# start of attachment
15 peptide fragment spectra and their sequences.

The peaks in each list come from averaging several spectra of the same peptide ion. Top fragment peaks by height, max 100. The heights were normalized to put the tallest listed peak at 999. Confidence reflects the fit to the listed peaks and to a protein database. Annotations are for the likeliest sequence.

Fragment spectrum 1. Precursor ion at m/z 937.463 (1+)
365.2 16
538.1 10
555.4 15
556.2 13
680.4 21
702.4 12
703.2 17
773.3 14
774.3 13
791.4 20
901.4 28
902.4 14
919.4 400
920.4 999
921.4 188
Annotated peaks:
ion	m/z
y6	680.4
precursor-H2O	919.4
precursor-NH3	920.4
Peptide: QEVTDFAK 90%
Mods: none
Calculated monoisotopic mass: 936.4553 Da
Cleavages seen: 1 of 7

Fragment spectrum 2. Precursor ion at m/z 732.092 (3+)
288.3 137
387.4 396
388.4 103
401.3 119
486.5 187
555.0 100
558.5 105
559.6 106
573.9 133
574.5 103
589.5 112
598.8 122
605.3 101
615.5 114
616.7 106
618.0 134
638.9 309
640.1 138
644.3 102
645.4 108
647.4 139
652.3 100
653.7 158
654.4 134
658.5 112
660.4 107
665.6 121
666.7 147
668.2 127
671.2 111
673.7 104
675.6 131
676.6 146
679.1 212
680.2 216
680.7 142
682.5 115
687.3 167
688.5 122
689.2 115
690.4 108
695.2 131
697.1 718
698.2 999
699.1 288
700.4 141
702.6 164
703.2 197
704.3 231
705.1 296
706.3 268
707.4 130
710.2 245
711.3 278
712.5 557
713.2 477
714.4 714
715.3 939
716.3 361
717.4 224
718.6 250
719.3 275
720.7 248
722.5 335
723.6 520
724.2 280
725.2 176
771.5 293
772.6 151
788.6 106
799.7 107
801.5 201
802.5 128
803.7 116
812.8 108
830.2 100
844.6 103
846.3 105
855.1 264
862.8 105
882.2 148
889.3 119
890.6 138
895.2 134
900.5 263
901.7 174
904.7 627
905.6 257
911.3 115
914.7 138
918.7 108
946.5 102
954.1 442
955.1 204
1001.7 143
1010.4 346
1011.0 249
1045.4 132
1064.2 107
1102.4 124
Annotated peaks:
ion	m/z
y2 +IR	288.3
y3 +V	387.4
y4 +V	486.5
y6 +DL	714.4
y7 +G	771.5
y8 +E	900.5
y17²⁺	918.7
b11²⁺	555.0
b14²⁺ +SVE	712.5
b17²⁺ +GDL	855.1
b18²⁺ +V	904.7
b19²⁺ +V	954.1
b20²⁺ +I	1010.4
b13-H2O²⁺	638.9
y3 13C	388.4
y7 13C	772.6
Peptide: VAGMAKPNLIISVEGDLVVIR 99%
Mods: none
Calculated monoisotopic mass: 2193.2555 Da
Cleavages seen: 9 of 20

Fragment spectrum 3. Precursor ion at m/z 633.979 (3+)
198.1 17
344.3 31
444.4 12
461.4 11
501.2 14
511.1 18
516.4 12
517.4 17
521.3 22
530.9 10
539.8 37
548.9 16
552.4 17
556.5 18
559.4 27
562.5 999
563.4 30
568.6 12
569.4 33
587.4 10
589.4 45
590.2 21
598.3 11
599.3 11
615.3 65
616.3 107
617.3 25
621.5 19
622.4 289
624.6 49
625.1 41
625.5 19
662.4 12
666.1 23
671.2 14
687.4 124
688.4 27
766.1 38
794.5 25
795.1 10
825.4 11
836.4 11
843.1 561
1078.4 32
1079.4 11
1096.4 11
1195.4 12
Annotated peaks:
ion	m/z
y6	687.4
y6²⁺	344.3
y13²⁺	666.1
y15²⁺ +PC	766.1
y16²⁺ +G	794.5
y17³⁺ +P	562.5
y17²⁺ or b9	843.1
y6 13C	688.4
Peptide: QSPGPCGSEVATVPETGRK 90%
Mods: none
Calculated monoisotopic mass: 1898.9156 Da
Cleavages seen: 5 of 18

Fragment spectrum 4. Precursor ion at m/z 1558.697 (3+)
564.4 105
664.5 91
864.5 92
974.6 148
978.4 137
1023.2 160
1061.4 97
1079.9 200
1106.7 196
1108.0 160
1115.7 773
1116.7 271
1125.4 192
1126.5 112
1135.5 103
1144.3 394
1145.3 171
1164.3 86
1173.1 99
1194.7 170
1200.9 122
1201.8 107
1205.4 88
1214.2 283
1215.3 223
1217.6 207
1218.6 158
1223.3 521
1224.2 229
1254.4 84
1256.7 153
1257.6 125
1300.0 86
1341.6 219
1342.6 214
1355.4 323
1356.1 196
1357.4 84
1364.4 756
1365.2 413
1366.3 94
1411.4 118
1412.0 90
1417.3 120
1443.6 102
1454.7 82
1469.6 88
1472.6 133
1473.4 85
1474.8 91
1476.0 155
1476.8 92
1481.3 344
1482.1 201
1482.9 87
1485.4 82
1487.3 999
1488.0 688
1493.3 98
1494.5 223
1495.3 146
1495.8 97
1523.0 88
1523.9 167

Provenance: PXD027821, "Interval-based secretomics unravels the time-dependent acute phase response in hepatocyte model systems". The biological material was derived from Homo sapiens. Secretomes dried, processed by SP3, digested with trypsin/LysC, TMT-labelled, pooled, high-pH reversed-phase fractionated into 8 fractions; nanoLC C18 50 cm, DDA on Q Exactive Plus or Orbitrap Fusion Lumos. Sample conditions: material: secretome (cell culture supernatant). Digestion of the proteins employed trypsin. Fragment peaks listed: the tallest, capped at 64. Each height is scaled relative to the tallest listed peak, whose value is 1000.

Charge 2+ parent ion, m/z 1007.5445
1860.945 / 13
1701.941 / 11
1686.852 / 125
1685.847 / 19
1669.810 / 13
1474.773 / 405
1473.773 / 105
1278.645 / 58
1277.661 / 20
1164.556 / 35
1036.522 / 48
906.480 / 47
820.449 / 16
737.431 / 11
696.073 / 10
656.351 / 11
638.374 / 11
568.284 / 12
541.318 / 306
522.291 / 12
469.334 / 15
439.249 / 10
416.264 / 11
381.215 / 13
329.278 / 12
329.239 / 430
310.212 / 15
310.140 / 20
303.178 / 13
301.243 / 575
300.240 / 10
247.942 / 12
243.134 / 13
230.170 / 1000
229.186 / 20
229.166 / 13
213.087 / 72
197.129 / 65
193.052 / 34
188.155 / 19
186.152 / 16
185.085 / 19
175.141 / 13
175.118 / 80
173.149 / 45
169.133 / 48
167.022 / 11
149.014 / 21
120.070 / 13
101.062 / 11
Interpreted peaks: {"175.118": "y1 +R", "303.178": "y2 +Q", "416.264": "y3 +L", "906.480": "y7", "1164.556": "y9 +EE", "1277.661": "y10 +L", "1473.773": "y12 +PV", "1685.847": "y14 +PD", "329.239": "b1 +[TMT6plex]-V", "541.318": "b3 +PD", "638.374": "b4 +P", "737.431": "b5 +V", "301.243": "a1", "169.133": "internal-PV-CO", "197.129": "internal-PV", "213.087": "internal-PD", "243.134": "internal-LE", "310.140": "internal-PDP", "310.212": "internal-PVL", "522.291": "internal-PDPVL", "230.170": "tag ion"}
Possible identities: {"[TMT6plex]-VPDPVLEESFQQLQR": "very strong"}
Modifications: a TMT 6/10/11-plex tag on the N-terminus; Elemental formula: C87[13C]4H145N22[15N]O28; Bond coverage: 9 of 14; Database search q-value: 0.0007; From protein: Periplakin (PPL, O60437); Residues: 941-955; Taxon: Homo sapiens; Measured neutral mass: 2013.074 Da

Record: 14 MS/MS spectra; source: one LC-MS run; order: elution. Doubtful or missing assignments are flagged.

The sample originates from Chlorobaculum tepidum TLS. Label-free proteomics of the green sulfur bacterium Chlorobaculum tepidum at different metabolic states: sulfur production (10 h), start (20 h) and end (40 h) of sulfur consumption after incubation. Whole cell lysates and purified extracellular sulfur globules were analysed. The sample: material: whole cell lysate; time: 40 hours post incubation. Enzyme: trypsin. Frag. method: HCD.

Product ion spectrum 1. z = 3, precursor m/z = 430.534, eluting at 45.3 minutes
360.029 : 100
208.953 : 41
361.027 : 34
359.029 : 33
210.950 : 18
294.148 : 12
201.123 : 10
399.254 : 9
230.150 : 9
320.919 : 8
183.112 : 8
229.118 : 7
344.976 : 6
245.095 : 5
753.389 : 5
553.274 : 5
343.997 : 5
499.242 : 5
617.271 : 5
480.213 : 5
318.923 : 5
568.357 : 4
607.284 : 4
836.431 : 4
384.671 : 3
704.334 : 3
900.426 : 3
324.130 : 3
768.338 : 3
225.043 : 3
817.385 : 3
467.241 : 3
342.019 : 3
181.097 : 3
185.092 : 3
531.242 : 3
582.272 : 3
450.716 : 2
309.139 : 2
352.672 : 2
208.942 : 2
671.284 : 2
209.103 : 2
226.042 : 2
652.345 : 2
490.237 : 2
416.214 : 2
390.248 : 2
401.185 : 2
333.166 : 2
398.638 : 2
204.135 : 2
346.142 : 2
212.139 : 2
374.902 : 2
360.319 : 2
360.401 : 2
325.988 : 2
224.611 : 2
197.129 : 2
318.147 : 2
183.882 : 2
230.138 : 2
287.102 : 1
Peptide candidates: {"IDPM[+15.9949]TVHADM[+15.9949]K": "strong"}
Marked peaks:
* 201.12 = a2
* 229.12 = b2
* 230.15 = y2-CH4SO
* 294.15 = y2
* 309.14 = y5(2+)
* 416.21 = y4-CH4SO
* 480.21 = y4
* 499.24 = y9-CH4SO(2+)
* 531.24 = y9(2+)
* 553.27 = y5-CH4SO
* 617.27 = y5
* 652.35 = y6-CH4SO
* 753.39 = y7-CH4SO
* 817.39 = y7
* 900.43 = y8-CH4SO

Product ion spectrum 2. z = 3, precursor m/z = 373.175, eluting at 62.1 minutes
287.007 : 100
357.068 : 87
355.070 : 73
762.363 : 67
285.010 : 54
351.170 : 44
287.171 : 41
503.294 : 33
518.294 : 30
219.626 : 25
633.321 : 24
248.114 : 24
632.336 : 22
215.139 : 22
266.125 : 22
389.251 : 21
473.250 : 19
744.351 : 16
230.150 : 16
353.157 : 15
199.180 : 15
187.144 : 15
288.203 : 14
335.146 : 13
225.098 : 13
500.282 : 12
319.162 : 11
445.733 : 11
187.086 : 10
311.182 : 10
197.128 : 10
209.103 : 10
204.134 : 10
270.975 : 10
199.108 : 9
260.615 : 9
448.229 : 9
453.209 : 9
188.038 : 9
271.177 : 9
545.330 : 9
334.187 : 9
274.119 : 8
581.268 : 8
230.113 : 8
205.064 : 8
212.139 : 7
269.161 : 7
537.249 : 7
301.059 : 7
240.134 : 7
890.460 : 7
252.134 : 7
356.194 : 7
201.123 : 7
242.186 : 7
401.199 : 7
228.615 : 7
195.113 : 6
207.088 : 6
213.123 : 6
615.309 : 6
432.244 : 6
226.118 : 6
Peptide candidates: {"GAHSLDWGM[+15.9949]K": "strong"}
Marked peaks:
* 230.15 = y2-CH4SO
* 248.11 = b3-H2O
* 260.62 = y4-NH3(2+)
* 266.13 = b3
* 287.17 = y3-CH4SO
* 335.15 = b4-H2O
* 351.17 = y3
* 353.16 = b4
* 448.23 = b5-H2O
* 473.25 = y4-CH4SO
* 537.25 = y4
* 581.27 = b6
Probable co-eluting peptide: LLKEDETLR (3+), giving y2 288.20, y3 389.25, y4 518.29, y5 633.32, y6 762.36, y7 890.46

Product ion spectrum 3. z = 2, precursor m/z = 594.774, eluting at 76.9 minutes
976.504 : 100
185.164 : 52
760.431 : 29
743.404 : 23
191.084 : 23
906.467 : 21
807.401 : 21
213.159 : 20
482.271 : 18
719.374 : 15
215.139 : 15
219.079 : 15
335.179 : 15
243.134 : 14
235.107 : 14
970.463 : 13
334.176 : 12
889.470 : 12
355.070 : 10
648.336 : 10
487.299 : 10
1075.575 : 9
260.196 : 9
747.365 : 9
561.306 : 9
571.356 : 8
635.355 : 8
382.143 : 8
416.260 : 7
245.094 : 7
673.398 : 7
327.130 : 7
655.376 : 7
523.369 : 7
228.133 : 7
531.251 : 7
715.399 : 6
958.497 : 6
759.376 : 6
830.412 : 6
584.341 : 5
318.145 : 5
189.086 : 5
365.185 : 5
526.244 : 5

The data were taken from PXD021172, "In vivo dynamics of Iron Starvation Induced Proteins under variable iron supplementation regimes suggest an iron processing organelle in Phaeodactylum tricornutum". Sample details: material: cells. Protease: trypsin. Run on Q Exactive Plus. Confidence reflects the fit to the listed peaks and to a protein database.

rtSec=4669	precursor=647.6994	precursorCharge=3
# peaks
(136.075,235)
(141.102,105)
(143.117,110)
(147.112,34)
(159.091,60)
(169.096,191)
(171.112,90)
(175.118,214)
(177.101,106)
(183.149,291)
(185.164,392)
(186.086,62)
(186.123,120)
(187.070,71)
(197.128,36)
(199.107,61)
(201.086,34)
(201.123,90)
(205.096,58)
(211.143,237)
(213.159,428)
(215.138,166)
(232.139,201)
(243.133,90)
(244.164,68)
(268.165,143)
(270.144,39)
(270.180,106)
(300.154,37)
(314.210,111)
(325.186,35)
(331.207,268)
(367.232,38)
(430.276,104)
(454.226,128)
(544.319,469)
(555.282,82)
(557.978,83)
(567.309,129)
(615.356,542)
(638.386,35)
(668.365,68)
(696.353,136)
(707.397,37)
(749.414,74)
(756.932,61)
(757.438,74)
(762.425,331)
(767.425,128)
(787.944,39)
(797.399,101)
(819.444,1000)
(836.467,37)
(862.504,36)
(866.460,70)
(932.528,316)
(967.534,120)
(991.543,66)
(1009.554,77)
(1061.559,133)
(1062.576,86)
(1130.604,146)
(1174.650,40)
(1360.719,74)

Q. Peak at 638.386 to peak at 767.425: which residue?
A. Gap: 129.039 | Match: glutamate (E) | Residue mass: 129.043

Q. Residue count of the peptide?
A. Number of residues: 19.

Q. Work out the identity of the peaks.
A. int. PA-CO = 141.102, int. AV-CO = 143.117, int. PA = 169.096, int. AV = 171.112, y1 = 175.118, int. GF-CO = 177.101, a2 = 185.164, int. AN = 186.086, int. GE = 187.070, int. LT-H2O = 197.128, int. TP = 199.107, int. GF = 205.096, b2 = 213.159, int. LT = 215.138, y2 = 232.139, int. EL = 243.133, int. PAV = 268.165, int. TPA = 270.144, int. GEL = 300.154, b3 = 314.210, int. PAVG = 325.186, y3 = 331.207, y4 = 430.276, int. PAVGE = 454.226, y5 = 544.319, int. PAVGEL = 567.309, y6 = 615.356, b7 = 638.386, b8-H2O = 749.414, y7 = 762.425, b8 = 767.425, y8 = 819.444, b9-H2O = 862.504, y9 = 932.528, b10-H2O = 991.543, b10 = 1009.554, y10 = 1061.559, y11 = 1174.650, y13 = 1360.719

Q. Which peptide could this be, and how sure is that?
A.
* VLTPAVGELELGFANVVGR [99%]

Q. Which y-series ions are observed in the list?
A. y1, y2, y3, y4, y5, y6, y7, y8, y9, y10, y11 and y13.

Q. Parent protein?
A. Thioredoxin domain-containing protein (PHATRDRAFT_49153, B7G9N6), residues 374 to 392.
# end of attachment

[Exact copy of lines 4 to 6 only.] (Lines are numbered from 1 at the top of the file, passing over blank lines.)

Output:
365.2 16
538.1 10
555.4 15